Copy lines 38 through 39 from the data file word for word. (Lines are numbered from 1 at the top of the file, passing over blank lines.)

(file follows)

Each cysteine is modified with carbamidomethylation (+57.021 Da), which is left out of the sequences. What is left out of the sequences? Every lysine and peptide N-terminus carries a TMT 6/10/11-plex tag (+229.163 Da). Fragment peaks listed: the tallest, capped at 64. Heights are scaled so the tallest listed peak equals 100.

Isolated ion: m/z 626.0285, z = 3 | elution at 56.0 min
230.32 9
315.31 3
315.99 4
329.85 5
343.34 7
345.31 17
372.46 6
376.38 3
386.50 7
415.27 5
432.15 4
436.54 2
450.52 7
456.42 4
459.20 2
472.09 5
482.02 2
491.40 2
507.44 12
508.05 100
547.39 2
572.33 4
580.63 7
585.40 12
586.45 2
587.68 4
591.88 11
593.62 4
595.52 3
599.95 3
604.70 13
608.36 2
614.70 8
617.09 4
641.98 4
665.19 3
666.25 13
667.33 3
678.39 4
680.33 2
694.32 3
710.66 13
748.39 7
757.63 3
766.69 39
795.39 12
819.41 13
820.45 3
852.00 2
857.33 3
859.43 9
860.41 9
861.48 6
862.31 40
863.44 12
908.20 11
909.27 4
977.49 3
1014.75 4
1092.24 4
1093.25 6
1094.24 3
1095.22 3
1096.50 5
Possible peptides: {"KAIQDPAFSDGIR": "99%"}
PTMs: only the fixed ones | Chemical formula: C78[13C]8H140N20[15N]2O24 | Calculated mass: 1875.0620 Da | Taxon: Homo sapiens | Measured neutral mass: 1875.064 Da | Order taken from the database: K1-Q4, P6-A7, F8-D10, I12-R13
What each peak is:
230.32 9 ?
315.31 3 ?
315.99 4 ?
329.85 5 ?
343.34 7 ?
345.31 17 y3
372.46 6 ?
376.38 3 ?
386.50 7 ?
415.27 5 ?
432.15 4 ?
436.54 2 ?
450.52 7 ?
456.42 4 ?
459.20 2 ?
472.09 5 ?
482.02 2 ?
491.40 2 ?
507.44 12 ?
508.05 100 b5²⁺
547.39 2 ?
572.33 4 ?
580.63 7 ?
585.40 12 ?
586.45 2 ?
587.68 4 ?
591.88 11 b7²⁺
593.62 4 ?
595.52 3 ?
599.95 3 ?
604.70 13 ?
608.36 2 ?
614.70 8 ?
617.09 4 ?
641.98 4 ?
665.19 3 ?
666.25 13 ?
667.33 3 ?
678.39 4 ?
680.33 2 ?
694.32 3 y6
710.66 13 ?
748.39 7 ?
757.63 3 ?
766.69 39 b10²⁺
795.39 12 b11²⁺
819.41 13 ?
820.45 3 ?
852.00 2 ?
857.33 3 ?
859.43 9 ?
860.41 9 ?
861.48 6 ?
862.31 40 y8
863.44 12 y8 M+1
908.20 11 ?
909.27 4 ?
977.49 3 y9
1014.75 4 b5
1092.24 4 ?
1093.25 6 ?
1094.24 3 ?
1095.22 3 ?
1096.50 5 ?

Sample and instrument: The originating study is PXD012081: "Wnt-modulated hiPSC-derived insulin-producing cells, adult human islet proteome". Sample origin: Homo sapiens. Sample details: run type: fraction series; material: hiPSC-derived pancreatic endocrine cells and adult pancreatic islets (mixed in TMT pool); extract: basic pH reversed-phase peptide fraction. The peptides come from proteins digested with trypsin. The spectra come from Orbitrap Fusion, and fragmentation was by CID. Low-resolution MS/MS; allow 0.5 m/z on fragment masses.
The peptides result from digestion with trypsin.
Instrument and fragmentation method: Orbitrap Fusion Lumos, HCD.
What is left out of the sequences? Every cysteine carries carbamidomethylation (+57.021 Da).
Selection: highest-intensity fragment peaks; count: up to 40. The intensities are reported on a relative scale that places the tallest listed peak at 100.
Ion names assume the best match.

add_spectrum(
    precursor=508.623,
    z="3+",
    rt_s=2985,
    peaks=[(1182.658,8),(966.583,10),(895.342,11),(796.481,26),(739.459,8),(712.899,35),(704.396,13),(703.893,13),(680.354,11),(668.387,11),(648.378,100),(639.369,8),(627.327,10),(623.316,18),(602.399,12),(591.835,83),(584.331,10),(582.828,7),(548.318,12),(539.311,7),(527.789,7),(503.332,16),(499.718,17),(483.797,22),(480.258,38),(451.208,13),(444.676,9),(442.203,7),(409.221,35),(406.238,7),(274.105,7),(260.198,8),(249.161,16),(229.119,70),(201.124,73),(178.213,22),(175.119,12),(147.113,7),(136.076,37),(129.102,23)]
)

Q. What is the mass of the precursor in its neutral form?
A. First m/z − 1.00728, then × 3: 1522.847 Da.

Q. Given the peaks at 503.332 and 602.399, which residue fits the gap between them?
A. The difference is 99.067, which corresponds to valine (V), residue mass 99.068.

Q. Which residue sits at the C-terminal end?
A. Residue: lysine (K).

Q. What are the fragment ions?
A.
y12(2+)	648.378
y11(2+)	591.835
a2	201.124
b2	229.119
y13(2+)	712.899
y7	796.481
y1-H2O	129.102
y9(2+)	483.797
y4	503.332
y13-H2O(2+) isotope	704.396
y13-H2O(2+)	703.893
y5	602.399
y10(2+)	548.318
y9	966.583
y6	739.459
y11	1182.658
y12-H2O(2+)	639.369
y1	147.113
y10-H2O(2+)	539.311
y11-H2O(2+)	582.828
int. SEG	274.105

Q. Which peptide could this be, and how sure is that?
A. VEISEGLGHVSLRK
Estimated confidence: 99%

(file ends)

665.19 3
666.25 13